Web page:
"With brand-aware advertisers paying on a CPM basis, they're concerned with making sure their ads are seen by as many users as possible within [the segment] they're targeting," said Brad Bender, director of product management for display ads on the Google Content Network.

Above the fold-only ads can also be placed by direct response and CPC advertisers, but is mostly targeted at brand-conscious advertisers. Ads will be placed according to Google's data about where advertising slots appear on any given Web page, ensuring that advertisers who select the option get those positions that do not require users to scroll. Of course, Google hopes this will lead to increased competition from advertisers and, therefore, higher prices.

Above the fold ads are significant when it comes to advertising on content networks. Unlike search results, where users frequently scroll a page, many websites will not capture a user's attention long enough for a scroll -- but the ad will be front and center. So, while the ads might cost more, the elimination of wasted budgets on non-visible ads should balance it out for most advertisers.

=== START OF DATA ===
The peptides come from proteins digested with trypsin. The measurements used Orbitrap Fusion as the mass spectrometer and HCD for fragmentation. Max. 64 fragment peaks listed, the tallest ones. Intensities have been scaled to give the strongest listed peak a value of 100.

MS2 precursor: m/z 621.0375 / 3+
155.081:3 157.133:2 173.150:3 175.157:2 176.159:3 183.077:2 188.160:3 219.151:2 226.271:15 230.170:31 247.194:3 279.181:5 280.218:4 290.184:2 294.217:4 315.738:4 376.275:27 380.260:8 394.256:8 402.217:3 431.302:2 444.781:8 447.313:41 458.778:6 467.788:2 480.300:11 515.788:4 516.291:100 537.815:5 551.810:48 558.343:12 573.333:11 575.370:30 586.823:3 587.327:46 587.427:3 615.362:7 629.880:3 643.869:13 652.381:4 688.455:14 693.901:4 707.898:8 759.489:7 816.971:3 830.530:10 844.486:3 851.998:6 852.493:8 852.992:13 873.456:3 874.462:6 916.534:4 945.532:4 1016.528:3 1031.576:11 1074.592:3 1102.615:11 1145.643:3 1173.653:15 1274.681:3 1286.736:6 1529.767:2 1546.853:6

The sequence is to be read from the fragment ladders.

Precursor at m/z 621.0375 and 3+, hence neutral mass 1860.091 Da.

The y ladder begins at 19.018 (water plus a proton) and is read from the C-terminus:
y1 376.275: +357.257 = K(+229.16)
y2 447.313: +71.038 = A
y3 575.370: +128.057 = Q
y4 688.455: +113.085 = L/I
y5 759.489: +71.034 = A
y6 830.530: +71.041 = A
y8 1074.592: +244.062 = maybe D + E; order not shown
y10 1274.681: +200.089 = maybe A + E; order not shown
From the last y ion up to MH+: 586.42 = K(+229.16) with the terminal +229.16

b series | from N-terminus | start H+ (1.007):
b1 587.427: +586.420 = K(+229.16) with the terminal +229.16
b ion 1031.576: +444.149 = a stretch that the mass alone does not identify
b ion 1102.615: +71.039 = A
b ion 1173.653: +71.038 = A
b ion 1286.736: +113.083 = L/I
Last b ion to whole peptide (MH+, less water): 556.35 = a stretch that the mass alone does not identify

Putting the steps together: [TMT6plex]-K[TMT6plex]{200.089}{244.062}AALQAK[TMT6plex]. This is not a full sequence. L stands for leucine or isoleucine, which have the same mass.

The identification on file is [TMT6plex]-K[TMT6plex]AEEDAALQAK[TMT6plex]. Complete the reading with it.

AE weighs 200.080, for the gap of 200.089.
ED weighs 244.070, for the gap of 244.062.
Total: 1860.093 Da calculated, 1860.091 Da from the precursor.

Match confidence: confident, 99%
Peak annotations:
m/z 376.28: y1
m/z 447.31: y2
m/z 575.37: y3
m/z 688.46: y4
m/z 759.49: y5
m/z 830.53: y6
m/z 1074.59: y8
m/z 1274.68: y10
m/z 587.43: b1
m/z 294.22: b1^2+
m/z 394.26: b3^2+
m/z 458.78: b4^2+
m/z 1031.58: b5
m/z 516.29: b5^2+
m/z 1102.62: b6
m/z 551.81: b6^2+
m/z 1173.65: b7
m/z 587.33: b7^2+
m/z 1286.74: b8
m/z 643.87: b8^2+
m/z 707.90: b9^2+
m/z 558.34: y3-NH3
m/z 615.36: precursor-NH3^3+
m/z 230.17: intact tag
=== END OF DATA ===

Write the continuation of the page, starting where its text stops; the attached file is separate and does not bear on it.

Three jQuery Plugins for Google Maps Lovers                          ....added 3-1-10

by Peter A. Prestipino courtesy of Web Site Magazine

The Web is increasingly becoming more "local" focused and savvy designers and developers are working night and day to find creative and innovative ways to present information to users in this context. Here are three simple to deploy but excellent jQuery Plugins for those interested in integrating Google Maps into their Web pages.